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The New York Times Takes on Conflicts of Interest in K-12, Again

Natasha Singer—this time with colleague Danielle Ivory—have released another in the New York Times’ series ‘Education Disrupted.’ Like other stories in the series, it focuses on issues of conflicts of interest in education and educational technology. This issue is a cancer on the sector, enabled by and made worse by the lack of any serious interest in self-policing or self-regulation. 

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In the News: On Conflicts of Interest in EdTech

The increasingly common practice of public school teachers affiliating with edtech companies deserves greater scrutiny. On social media many educators proudly tout their corporate affiliations as proof of their digital learning expertise, much like NASCAR drivers wear corporate patches on their uniforms. I don’t know where we should draw the line on conflict of interest policies here, but I am convinced it is past due time to revisit those policies for a digital age.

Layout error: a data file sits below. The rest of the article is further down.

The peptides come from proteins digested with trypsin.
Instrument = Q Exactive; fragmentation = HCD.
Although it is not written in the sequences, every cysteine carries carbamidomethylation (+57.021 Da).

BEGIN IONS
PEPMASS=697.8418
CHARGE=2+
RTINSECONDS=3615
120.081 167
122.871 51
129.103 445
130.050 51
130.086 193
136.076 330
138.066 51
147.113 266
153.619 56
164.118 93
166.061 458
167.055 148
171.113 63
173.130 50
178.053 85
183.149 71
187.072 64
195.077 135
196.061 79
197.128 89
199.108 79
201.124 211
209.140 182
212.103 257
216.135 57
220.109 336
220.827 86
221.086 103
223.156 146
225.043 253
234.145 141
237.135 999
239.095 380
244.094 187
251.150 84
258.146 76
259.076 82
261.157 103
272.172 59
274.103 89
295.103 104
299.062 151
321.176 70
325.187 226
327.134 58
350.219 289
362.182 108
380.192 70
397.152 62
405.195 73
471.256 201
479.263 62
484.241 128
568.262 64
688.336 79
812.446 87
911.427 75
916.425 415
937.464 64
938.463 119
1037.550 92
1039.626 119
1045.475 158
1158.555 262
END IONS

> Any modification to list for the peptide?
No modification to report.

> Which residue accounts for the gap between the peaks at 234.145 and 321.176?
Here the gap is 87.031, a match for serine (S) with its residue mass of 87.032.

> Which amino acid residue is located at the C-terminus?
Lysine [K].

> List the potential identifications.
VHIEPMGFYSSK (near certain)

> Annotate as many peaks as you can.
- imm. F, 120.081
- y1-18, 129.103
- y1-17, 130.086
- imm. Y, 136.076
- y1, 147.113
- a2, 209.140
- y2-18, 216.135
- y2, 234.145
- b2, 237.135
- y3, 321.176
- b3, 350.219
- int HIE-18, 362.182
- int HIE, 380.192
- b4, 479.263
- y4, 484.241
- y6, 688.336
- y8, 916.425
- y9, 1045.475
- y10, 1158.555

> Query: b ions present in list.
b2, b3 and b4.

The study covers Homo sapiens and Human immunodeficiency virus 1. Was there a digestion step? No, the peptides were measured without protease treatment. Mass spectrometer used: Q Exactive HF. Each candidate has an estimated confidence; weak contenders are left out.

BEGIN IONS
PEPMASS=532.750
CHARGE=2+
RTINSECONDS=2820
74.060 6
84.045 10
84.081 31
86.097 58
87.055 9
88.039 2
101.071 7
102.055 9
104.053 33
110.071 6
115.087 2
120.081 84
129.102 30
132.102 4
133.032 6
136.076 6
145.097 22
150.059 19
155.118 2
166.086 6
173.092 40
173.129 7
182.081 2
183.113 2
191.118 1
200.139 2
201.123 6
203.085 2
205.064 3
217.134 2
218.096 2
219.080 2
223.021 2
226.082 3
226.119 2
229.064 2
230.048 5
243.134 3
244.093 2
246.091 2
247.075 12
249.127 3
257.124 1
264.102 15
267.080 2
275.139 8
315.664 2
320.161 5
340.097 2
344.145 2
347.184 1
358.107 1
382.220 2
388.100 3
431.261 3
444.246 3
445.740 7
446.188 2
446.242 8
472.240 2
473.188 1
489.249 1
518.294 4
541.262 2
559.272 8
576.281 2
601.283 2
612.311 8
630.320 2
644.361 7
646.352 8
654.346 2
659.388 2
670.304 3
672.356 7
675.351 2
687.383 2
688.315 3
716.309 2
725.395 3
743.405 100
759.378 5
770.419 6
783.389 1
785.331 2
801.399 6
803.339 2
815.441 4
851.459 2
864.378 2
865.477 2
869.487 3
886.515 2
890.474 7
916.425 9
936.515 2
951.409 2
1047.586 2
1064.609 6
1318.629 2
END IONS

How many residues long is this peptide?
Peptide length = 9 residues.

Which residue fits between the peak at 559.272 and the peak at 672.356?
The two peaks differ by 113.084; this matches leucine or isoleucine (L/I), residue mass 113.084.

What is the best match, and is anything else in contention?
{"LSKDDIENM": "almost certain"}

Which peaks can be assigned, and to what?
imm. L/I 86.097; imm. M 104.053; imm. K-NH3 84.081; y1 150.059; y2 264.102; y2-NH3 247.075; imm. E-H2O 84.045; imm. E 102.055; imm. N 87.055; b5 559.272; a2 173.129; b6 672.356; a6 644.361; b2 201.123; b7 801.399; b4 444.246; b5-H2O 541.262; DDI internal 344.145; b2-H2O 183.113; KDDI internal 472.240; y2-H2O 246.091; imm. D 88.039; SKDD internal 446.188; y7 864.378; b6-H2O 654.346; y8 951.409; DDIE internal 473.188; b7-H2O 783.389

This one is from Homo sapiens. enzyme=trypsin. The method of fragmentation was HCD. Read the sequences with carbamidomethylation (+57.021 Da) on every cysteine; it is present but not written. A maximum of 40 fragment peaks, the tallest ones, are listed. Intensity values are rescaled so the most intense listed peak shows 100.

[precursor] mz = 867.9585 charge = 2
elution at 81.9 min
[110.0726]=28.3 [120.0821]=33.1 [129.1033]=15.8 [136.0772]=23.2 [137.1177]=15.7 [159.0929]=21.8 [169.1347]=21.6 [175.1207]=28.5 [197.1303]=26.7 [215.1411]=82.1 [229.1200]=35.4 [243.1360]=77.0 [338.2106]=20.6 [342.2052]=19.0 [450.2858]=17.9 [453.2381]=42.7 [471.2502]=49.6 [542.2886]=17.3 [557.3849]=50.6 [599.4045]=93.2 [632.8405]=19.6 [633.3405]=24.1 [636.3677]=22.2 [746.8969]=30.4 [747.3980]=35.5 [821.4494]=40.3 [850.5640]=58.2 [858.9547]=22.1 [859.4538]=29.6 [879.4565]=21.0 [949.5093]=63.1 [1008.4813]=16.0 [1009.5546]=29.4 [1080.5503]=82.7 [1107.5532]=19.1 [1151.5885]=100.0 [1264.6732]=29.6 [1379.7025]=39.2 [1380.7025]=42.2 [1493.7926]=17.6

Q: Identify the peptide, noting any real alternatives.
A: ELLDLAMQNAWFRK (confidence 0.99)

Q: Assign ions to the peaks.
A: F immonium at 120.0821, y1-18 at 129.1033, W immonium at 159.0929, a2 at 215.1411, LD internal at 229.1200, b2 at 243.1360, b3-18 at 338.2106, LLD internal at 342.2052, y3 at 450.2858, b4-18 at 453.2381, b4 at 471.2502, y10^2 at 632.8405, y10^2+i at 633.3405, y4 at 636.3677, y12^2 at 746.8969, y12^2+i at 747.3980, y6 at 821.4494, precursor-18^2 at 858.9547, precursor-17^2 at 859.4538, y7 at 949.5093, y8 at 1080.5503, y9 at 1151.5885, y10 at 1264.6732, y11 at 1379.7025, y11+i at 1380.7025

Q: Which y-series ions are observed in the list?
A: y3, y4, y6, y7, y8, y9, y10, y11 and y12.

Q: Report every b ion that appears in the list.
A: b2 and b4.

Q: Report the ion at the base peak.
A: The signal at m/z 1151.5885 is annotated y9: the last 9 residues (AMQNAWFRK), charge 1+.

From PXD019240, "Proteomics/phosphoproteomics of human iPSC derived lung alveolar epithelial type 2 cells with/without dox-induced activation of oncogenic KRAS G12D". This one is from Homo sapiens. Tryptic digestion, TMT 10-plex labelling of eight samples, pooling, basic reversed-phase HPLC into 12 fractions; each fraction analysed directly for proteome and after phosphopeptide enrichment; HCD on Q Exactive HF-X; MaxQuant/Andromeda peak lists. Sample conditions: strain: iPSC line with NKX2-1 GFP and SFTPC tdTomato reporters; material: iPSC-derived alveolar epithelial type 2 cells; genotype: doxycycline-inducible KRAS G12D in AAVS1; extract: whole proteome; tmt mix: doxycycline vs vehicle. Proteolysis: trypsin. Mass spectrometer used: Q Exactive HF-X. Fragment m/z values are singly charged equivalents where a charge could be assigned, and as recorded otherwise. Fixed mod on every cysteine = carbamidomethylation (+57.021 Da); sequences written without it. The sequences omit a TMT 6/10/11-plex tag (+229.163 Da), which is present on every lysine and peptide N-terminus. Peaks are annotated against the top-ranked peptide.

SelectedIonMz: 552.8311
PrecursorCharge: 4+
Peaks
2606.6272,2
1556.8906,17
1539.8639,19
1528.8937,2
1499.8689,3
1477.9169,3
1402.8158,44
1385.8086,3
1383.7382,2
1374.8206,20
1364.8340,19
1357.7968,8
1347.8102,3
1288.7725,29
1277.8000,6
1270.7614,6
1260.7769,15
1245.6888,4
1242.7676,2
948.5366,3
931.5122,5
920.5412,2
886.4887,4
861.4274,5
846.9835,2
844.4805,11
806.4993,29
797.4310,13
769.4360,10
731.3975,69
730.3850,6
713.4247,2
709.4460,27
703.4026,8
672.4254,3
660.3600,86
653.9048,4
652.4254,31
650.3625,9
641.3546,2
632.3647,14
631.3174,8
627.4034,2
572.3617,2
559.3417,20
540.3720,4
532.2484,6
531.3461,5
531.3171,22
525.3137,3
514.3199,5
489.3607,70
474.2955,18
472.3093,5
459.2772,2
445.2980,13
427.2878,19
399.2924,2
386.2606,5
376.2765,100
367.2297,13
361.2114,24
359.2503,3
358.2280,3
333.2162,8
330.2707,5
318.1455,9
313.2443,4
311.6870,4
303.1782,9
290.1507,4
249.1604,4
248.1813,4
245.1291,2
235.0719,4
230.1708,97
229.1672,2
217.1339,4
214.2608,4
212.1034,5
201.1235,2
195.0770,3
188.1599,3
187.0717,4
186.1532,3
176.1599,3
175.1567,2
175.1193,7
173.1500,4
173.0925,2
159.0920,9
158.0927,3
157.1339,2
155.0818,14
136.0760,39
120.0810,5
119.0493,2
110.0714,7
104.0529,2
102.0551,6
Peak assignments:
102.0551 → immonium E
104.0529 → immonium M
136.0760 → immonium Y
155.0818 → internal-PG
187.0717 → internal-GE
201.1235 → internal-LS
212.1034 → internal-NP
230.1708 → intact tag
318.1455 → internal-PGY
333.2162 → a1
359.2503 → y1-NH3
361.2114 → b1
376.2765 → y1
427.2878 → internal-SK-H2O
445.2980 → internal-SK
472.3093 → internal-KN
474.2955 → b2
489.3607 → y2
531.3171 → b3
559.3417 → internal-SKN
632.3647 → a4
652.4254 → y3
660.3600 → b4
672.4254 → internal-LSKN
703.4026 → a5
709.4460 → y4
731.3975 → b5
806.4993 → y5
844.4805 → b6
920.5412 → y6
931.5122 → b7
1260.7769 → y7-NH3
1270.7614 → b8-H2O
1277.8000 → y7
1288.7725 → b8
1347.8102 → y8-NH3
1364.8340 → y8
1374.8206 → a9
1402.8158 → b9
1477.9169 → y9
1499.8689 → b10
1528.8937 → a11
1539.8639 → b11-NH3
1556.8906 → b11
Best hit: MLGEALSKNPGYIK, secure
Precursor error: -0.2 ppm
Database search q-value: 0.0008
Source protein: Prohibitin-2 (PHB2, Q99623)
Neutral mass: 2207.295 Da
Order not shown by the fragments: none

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Five EdTech Story Ideas for Education Reporters

This week, education reporters from across the nation are gathering at the 2017 Education Writers Association National Seminar (#EWA17) in Washington, DC. Among the topics they will focus on is technology in education (AKA “digital learning”). To that end, I suggest five story ideas for reporters interested in the topic, as well as an admonition to go easy on the edtech jargon.

Pretty please.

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The Next Social Contract for Public Education Needs New Terms of Service

It is time to reboot the social contract for public education in a digital age. At the same time, we must remain clear-eyed and recognize the ways in which technology also introduces new issues and potential threats. What we need are terms of service that provide every student and their family assurances that their interests remain at the fore.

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